"We don't have the same level of activity surrounding this sad day as in the past," said Frank Borelli, Delsea superintendent.
Some use the day as a way to talk about patriotism, an option popular at lower grades. At Fountain Woods Elementary in Burlington Township, principal John Johnson leads the school in a celebration of "the things that the events of 9/11 revealed about the strength of our nation."
Johnson speaks to students about the attacks, then each class marches outside, waving flags and planting them in the ground. Local emergency-services personnel are invited.
Johnson does not dwell on the deaths. Instead, his students - some not born until after the attacks - think about heroes.
"I have to be very careful," Johnson said. "There are some parents who are very guarded about what they say to their children."
At Chestnutwold Elementary in Haverford, principal Tim Bickhart and a guidance counselor organize a 20-minute ceremony.
"We do not want to frighten the students nor focus on the thousands of lives lost," Bickhart told his staff in a memo. Students read a poem, sing patriotic songs, and observe a moment of silence.
At Sharp Elementary in Cherry Hill, students observe Patriot Day with an assembly. It's part character education - teaching students good values - and part nod to the day, principal Bob Homer said.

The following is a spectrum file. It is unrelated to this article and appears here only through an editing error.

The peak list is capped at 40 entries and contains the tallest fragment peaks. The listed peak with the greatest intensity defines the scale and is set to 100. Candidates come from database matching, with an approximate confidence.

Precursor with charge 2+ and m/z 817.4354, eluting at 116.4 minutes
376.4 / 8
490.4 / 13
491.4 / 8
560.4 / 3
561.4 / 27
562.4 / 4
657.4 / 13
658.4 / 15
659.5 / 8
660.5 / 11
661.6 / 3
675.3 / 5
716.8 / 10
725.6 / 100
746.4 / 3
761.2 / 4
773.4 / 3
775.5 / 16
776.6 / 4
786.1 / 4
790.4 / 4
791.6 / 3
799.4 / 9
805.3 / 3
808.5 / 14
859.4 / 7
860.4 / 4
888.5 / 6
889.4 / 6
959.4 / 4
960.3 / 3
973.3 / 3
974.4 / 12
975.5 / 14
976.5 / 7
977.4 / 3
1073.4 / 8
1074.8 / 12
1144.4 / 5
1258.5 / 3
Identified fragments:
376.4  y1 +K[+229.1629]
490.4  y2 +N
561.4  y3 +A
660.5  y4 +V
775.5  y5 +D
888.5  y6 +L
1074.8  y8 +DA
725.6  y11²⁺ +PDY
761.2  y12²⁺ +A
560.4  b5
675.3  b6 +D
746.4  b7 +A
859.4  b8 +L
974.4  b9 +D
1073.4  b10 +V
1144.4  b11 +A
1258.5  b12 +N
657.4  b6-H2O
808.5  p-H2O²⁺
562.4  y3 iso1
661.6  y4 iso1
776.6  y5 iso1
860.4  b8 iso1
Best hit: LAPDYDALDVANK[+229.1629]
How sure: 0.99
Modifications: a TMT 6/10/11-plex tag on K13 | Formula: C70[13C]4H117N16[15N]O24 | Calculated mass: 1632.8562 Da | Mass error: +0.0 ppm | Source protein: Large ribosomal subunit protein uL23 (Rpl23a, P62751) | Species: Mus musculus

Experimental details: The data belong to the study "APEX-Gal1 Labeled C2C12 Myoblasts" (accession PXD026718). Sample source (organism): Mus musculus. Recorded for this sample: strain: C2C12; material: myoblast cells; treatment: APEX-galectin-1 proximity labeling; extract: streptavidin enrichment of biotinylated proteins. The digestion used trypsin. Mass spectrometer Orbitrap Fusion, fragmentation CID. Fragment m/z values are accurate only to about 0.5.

"We ask them to remember the brave patriots who have perished in pursuit of liberty - not just on 9/11, but throughout history," he said.
Last week, Sharp's fourth and fifth graders, whom Homer believes are old enough to learn a bit about the attacks, wrote about what they can do for their country. Some will read their work at the assembly.
"For kindergartners through third graders, it's tough for them to understand," Sharp said. "I will say how we have a great country, and so many people sacrificed their lives for our country, and that's why we say the Pledge of Allegiance every day."
Kean, the former governor, said there were teaching opportunities at every level.
"It's got to be treated as a unique event," he said. "Depending on the students' age, you can get into everything from historical perspective - Osama bin Laden didn't come from nowhere - to some of the problems with American government."
According to a study of how texts and curriculums treat 9/11, just four of nine textbooks mentioned the number of people killed in the attacks or say who was responsible.
"9/11 and Terrorism: 'The Ultimate Teachable Moment' in Textbooks and Supplemental Curricula," published last year in a social-studies education journal, found that none of the materials asked students to think critically about the attacks.
The materials "didn't necessarily do a great job of putting it into context of other terroristic attacks," said a coauthor of the article, Jeremy Stoddard, associate education professor at the College of William and Mary.
Michael Cohen, a psychologist who advised Rudy Guiliani on how to speak to New Yorkers about the Sept. 11 attacks, said schools - and parents - should tackle the subject.
"What an extraordinary moment for schools to pull together the piece of contemporary life and make it history," he said.
Even students who view it as a historical event are touched in some personal way, Cohen said. Most know someone in the military, or hear parents talking about national security, gas prices, oil dependence.
If younger students ask if people are still trying to hurt America, Cohen said, adults should be honest.
"You say, 'Yes, there are people trying to hurt us, but we do a lot of things to make sure it won't happen again,' " he said.